Film poster for Southbound

There is an long standing axiom that states “too may cooks spoil the broth”  and in most cases that is true. In anthology films like Southbound, however, this does not apply. This five tale offering rocks from the very first vignette to its thread tying finale.  Starring actors who will be familiar to some (and not to others) each performer has splendid bona fides and brings much to the film.

Anthology movies  have become popular over the last few years with the V/H/S trilogy making an impact on the horror community and the two ABCs of Death (I and II) providing another version of the same theme. (Although V/H/S is more in the vein of  “found footage” and “Death” is just bloody good fun and does not share the format of the former film franchise.)

The directors  for Southbound are:

(Sidenote: Radio Silence is a conglomeration of several directors under the “name” the list includes: Matt Bettinelli-OlpinJustin MartinezTyler GillettChad VillellaMatt Bettinelli-Olpin also worked on the script.)

While V/H/S is the main common denominator of this film, the format of Southbound leaves the found footage aspect at home and concentrates on the five stories and how they interact with each other.  It was a wise choice as found footage has been literally done to death.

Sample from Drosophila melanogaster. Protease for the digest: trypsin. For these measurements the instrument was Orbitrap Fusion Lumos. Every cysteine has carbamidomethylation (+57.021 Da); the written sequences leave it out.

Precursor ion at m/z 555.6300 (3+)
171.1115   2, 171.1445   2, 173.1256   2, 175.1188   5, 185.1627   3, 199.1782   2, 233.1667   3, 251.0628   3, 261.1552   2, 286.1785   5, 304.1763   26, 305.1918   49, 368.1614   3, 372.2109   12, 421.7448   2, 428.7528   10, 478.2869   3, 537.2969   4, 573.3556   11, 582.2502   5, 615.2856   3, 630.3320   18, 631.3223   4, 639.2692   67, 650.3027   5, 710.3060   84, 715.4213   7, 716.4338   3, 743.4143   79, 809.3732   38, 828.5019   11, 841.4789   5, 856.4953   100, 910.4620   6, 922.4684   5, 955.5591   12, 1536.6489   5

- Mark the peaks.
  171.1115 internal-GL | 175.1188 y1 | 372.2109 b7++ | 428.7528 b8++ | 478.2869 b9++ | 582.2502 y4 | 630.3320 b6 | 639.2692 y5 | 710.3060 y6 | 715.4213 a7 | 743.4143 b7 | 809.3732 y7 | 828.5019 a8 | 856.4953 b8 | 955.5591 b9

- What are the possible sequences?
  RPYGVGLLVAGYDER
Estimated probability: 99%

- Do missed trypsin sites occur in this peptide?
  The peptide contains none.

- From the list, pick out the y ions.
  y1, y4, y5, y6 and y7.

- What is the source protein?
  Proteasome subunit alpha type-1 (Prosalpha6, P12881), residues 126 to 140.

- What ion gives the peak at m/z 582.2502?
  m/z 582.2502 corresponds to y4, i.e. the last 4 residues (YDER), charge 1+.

The film  is set in the American desert of the southwest . Two men, both of whom have bloodied faces and appear to be near exhaustion are driving on a two lane blacktop. Something is hovering out in the desert. Black, long and  decidedly creepy looking. The two stop to clean up at a roadside gas station/diner/motel and find that leaving is a bit difficult.

At the motel three young women in a band leave for their next gig. Hungover and lost, their van breaks down in the middle of nowhere. A smiling couple stop by to offer the trio a lift. The desperate women accept and thus begins their odd tale of weirdness and mayhem.